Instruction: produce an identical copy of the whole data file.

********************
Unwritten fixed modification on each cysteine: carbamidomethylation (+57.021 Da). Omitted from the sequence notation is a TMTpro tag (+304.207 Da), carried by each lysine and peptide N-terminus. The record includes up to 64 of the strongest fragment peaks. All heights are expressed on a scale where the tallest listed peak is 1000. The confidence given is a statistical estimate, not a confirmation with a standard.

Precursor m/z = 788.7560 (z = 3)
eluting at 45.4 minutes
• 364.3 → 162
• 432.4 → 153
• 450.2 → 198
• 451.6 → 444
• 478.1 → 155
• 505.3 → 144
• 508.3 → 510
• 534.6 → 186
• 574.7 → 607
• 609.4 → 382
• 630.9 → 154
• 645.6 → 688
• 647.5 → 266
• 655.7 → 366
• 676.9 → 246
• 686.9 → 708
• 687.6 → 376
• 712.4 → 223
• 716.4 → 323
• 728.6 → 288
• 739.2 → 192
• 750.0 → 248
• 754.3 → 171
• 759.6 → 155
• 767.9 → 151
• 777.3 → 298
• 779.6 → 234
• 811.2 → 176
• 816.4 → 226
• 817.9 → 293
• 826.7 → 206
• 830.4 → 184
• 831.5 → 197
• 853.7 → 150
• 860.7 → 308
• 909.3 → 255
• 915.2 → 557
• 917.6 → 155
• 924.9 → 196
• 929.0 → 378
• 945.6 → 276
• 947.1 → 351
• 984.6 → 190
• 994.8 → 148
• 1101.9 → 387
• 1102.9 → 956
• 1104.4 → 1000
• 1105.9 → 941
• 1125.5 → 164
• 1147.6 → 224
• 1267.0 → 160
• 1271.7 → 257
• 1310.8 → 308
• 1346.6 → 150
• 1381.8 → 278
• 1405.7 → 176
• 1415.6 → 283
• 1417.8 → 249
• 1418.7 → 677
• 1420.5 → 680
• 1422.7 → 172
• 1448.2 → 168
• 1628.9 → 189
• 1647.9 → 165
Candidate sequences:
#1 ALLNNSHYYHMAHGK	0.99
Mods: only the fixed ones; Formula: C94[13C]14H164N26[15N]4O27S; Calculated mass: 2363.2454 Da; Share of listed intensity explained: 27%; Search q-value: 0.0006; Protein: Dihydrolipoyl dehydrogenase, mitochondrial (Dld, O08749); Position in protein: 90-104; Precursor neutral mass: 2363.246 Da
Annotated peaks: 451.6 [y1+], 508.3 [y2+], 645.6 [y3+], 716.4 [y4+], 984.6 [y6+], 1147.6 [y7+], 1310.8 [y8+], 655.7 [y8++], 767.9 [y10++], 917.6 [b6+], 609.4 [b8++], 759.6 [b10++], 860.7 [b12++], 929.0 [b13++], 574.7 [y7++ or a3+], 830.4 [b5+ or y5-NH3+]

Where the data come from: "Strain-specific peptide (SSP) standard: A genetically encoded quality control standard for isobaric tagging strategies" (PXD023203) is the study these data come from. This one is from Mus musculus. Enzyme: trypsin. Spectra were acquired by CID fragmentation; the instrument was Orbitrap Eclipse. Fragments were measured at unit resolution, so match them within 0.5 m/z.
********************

Unwritten fixed modification on each cysteine: carbamidomethylation (+57.021 Da). Omitted from the sequence notation is a TMTpro tag (+304.207 Da), carried by each lysine and peptide N-terminus. The record includes up to 64 of the strongest fragment peaks. All heights are expressed on a scale where the tallest listed peak is 1000. The confidence given is a statistical estimate, not a confirmation with a standard.

Precursor m/z = 788.7560 (z = 3)
eluting at 45.4 minutes
• 364.3 → 162
• 432.4 → 153
• 450.2 → 198
• 451.6 → 444
• 478.1 → 155
• 505.3 → 144
• 508.3 → 510
• 534.6 → 186
• 574.7 → 607
• 609.4 → 382
• 630.9 → 154
• 645.6 → 688
• 647.5 → 266
• 655.7 → 366
• 676.9 → 246
• 686.9 → 708
• 687.6 → 376
• 712.4 → 223
• 716.4 → 323
• 728.6 → 288
• 739.2 → 192
• 750.0 → 248
• 754.3 → 171
• 759.6 → 155
• 767.9 → 151
• 777.3 → 298
• 779.6 → 234
• 811.2 → 176
• 816.4 → 226
• 817.9 → 293
• 826.7 → 206
• 830.4 → 184
• 831.5 → 197
• 853.7 → 150
• 860.7 → 308
• 909.3 → 255
• 915.2 → 557
• 917.6 → 155
• 924.9 → 196
• 929.0 → 378
• 945.6 → 276
• 947.1 → 351
• 984.6 → 190
• 994.8 → 148
• 1101.9 → 387
• 1102.9 → 956
• 1104.4 → 1000
• 1105.9 → 941
• 1125.5 → 164
• 1147.6 → 224
• 1267.0 → 160
• 1271.7 → 257
• 1310.8 → 308
• 1346.6 → 150
• 1381.8 → 278
• 1405.7 → 176
• 1415.6 → 283
• 1417.8 → 249
• 1418.7 → 677
• 1420.5 → 680
• 1422.7 → 172
• 1448.2 → 168
• 1628.9 → 189
• 1647.9 → 165
Candidate sequences:
#1 ALLNNSHYYHMAHGK	0.99
Mods: only the fixed ones; Formula: C94[13C]14H164N26[15N]4O27S; Calculated mass: 2363.2454 Da; Share of listed intensity explained: 27%; Search q-value: 0.0006; Protein: Dihydrolipoyl dehydrogenase, mitochondrial (Dld, O08749); Position in protein: 90-104; Precursor neutral mass: 2363.246 Da
Annotated peaks: 451.6 [y1+], 508.3 [y2+], 645.6 [y3+], 716.4 [y4+], 984.6 [y6+], 1147.6 [y7+], 1310.8 [y8+], 655.7 [y8++], 767.9 [y10++], 917.6 [b6+], 609.4 [b8++], 759.6 [b10++], 860.7 [b12++], 929.0 [b13++], 574.7 [y7++ or a3+], 830.4 [b5+ or y5-NH3+]

Where the data come from: "Strain-specific peptide (SSP) standard: A genetically encoded quality control standard for isobaric tagging strategies" (PXD023203) is the study these data come from. This one is from Mus musculus. Enzyme: trypsin. Spectra were acquired by CID fragmentation; the instrument was Orbitrap Eclipse. Fragments were measured at unit resolution, so match them within 0.5 m/z.